“It’s not like these people are just going to sit on their butts and not do anything. It’s just that there are more humane tasks that they could be doing,” he says.
Augmenting farms with robot workers and putting human capital to more productive uses will mean more efficient operations in Canadian farms and better output, Greenan argues.
After a year that saw food inflation routinely over 10 per cent year-over-year, he says consumers will eventually feel the relief of automation on their grocery bills just as farmers feel it on their bottom lines.
“If we can have the robots do these undesirable jobs, then it’ll help the farms be more profitable. It’ll help increase yields, and it’ll help consumers have more affordable food at the end of the day. And I think all of those are important for the sustainability of the farming industry going forward.”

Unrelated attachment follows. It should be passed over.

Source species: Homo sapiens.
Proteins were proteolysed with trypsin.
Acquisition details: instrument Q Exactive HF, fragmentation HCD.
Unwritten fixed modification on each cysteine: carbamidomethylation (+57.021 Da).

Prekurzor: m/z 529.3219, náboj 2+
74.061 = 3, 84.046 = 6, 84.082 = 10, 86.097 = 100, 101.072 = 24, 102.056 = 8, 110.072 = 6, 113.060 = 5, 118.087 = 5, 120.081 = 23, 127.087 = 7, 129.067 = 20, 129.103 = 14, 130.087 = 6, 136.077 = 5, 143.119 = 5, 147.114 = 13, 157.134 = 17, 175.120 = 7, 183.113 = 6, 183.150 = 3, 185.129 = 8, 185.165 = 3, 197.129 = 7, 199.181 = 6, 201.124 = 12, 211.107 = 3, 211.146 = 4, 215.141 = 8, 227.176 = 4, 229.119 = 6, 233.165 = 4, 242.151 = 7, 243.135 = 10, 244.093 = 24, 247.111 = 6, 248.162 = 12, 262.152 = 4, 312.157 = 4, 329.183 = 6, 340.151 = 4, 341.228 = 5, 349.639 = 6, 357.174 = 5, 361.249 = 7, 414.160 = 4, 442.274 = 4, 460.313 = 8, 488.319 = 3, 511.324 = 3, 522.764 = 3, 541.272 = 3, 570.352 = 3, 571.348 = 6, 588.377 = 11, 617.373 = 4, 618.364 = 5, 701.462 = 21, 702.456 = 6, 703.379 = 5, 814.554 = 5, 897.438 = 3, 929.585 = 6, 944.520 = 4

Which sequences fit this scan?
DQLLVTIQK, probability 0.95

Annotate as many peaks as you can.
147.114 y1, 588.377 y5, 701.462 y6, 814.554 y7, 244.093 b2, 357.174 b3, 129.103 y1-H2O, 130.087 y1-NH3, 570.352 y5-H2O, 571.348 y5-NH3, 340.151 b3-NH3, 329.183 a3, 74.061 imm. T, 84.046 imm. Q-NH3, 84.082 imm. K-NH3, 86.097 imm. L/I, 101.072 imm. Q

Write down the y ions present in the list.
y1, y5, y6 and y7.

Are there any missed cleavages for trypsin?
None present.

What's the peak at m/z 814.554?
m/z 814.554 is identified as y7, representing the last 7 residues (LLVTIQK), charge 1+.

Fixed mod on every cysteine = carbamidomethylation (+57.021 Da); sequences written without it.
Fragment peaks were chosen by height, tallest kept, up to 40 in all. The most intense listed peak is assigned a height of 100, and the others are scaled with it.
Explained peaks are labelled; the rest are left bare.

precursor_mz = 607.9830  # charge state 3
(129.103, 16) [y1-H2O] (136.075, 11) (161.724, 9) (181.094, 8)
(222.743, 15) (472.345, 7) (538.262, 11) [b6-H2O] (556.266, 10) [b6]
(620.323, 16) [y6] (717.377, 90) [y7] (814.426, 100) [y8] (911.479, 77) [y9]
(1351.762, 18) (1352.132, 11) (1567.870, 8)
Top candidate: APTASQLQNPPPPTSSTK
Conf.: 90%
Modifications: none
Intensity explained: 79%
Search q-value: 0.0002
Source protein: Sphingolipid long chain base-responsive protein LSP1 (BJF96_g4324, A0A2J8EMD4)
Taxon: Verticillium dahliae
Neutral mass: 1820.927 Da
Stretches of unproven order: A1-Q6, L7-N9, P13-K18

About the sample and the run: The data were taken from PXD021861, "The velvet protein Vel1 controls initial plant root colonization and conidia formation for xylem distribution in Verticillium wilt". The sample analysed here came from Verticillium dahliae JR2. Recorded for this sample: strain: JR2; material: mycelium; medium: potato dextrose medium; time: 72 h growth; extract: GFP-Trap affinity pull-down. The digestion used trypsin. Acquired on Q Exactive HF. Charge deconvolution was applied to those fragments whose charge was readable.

Melek says he doesn’t see humans leaving the food supply chain — or the passenger seat of a delivery truck, in a specific case — any time soon.
A future where human jobs are fully automated is, at best, 25 years out, he says. He believes the world ahead sees workers and robots working hand in hand to get food from farm to table.
“The fear that there will be loss of work that we were talking about 10 years ago because of how pervasive automation was, that hasn’t happened. It’s kind of now converging to something that is more collaborative,” Melek says.
Of course, if you’re not ready to embrace the robot future at the grocery store quite yet, a cashier will be happy to serve you in the next lane over.
— with files from Global News’ Anne Gaviola, Heidi Lee, Brittany Greenslade, Rosanna Hempel